whenever possible. On a very recent trip I went stomping through the Mile
End area and walked the length of Globe Road. There, near the north end
amid more contemporary buildings, stood No.75, as it must have been over
100 years ago. Not run-down, and freshly painted. How did it withstand the
Blitz? Booth Street does not appear on any current London map. In fact I
cannot find it on an "A-Z" style street guide printed in 1936 - I possess
only 2 of pages it which cover the principal areas where our immigrant
forbears first lived, including Spitalfields. No index pages, of couse.

So, if you recognise the names of Paul and Andrea Louise BARON, please
contact me.

Yours sincerely,
Anthony Kaplan (Johannesburg).


JCR-UK SIG #UnitedKingdom GOLDMAN (Newcastle, Spitalfields, Mile End) and BARON (Croydon) #unitedkingdom

Anthony & Helen Kaplan <antkap@...>
 

I am optimistic that someone may recognise the names of Paul BARON and his
sister Andrea Louise BARON. They would have been in their late teens or
early 20s in the 1960s, at a time when I lived in London and for the better
part of that decade. Genealogical interest, let alone research, was the
not an interest of mine at that time. Both age (now closing in rapidly on
70) and the immense resources of the Internet have changed all that.

The main focus of my attention is on my (maternal) great-grandfather,
Harris (Yitzchak) GOLDMAN and his wife Rachel NOVOCOWEITZ who were born in
Poland (or thereabouts) in the early 1850s. They would have come to England
in the early 1870s, settling down initially in Newcastle-upon-Tyne, where
the first 4 of their 10 children were born - Esther, Annie, Benjamin and
Hyman. This is fact and confirmed in the 1881 census. The family came on to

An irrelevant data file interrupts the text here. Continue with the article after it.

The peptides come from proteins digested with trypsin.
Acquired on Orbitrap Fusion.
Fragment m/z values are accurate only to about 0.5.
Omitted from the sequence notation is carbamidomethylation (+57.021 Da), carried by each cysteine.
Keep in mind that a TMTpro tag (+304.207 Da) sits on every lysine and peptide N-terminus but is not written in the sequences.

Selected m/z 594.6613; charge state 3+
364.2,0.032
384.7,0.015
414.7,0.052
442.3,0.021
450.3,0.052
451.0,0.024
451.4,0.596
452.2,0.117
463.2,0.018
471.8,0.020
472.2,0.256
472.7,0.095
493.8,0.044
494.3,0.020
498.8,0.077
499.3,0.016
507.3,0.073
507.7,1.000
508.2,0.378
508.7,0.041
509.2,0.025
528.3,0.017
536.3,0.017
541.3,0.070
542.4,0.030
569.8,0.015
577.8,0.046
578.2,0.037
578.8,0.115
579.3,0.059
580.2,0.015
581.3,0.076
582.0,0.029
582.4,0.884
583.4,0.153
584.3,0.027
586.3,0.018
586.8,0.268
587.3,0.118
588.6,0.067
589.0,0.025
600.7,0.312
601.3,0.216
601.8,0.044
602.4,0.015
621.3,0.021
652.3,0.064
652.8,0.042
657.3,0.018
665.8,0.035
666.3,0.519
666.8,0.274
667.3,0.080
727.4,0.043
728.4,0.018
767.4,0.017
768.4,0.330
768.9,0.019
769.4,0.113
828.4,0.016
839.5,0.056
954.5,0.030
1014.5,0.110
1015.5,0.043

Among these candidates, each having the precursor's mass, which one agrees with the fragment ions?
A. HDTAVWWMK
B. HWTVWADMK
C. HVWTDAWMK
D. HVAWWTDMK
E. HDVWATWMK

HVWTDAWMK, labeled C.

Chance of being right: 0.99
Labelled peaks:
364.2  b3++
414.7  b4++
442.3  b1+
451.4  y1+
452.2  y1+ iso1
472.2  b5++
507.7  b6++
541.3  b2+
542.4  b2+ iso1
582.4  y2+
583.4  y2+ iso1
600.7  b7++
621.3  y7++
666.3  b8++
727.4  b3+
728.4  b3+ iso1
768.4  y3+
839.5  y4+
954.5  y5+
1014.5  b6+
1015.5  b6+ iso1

London and here the next 6 children were born - Abraham, Lily, Emily,
Israel, Lena and Priscilla. They lived initially at 11 Booth Street,
Spitalfields (1881 census), later at 75 Globe Road, Mile End, where they
are documented in the 1891 census. Most of the family are accounted for in
the 1901 census, some having by now left the nest, but Harris GOLDMAN is
conspicuously absent >from the enumeration, which recorded the family in
Portsmouth. Harris was known to travel to Paris frequently, where he
had family as well as business interests. Perhaps he was abroad at census
time, perhaps he was deceased. I do not know. His place and time of death
remains a mystery.

The various children named above went about their own lives. Many remained
here in England, Hyman moved to Australia where all trace of him vanished;
Esther ended up in California, and Abraham, Benjamin and Israel came to
South Africa. The latter 3 changed their family name >from GOLDMAN to SCOTT,
and Abraham - now Abraham Gouldman SCOTT - married and had 2 sons and 2
daughters. The elder daughter, Edna, was my mother and the elder son,
Jack, my uncle.

In 1964 Jack SCOTT and his wife Sheila came over to London and I took them
to visit Jack's (first) cousin Sidney BARON, son of Annie GOLDMAN and her
husband Hymie BARON. My very old personal address book reminds me that
Sidney BARON and his wife Esther lived then at 13 Fryanston Road in
Croydon, and their phone number was ADD(iscombe)1930. A comparatively
painless drive in those far-off days.TheBARONs had 2 children, Paul and